Camp Quest AZ 2015 ended a week ago. All 55 campers and 18 staff members survived the ordeal and are better for the experience. The campsite is the James 4-H Camp at Mingus Springs in the Prescott National Forest. At 6500 feet, the temperatures are a bit cooler. The camp dates back to 1950 and is currently run by the University of Arizona. It’s isolated. Cell phones don’t work there and…no internet! There is power for 12 hours in the day and water enough to drink and shower occasionally (limited to three minutes of tepid water—quite invigorating). The food was good and plentiful and prepared for the campers by a small catering staff. The weather was generally nice but we did have one wet day that started with fog and drizzle but it was only for the one day and the sky cleared up in time for our nighttime stargazing activities which included making an LED constellation, a star treasure hunt, and building a using a simple astrolabe.
It was a busy week with quite a number of activities. There were seven cabins divided by age and boys and girls. This year, I slept in the cabin with the older boys. They were great kids. They got up early and went to bed late. The 9 older campers, 7 boys and 2 girls were part of the CITs (Counselors in Training). The national Camp Quest organization prefers to call the older campers LTs (Leadership Track). However most of our kids were returning campers and wanted to go by the name with which they were most familiar. The campers did many of their events with their cabin mates but they were also a part of 4 teams that mixed the age groups and boys with the girls. The teams were encouraged to come up with a team name and there were competitions between the teams. There were competitions between the cabins as well. The first was a scavenger hunt where the campers were given a list of things to collect. On the list were things like something blue, a rock, a leaf, a feather, etc. I know a feather was on the list because one of the campers chased me down and took my hat.
Some of the activities were for all the campers and some were electives. The “for everyone” events were shorter activities and each team participated in turn. On Monday through Thursday, there were 4 morning Quest Zone activities: decorating walking sticks, human skulls and evolution, microscope exploration, and register machine ( a lesson and activity that demonstrates the use of a computer that uses a number of storage registers and a very limited instruction set to perform the functions of a computer). The elective activities took more of a time commitment from the campers and they choose which ones they want to attend. The electives were: archery, crafting mythical creatures, fishing, Pinewood Derby, Mission to Mars, Music, Dia de los Muertos (sugar skulls), Drama, and Survival Skills.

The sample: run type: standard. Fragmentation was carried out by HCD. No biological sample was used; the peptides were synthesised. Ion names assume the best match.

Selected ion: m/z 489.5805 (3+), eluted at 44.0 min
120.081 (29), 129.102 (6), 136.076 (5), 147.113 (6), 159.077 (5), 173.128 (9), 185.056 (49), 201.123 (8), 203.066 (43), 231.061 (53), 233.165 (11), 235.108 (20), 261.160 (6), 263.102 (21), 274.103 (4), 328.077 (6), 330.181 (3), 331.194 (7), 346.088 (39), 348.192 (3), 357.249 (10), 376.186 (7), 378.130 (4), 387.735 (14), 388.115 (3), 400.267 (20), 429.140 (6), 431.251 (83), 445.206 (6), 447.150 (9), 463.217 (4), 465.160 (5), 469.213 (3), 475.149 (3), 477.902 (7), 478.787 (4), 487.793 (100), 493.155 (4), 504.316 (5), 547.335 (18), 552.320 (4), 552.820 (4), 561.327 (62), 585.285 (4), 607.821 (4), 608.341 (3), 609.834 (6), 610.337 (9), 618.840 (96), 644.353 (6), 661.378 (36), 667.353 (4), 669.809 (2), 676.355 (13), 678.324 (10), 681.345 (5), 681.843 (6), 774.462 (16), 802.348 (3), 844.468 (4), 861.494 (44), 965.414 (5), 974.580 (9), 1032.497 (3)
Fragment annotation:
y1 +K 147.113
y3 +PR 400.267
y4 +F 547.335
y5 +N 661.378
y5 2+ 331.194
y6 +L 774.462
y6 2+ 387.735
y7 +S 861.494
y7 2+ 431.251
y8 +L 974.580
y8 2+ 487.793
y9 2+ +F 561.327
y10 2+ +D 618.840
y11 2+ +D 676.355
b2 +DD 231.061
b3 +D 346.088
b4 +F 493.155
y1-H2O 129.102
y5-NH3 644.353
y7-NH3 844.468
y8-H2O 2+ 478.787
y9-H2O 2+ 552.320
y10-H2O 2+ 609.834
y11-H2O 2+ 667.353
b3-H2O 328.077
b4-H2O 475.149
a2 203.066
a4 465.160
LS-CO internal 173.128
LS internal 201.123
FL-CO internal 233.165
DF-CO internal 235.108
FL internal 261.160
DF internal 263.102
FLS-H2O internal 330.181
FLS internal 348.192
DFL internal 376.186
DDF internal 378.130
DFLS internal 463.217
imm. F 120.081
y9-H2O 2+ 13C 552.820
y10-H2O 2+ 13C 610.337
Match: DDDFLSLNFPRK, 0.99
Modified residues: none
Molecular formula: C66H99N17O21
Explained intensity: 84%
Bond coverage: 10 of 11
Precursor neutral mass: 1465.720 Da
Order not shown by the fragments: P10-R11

Then there were the free time activities. During free time, the campers could choose a number of things to do and they varied from day to day. On Saturday, for example, there was no archery or fishing available since those activities required equipment that had to be packed in preparation for the end of camp. Instead, the kids had to choose between crafting homo-polar motors, learning to make balloon animals, and making and using a pin-hole camera. At other times campers made “rain sticks” out of repurposed materials, crafted their name in binary code on wristbands, and dug through samples of dirt looking for fossils. On a Friday free time, there was an opportunity to sing Karaoke. The older campers often preferred to participate in the discussions at the “Socrates Café” near the fire ring.
Now it’s time to finish the story of the 30 year old Pinewood Derby track and how well it performed in the mountains above Prescott. This is a great story because it has a happy ending. I pulled out of the driveway on June 6th with the Pinewood Derby track hanging out of the back of my truck and all my other stuff packed around it. We made it.
I unloaded, set up, and tested the track. Then it went back into the storage box to await its time in the spotlight at the end of the program on Friday. That is when the campers who chose to build Pinewood racers would compete in front of the whole camp.
Everything worked! The six campers that built cars each raced six times. The oldest boy in the competition became the race official and lined up the cars on the track behind the starting gate. He made sure the rotation was proper during the next race. I operated the computer and tallied the scores. After each race, the kids retrieved their cars and they were lined up for the next race. It went quick. Each race only takes a couple of seconds. After six races the numbers were in. The computer sorted out the scores and one car came out on top with 6 first place wins. That car belonged to the youngest and littlest Camp Quest camper. Everyone cheered as Gloria was crowned the 2015 Camp Quest Pinewood champion! Congratulations Gloria and congratulations Camp Quest AZ for another successful year.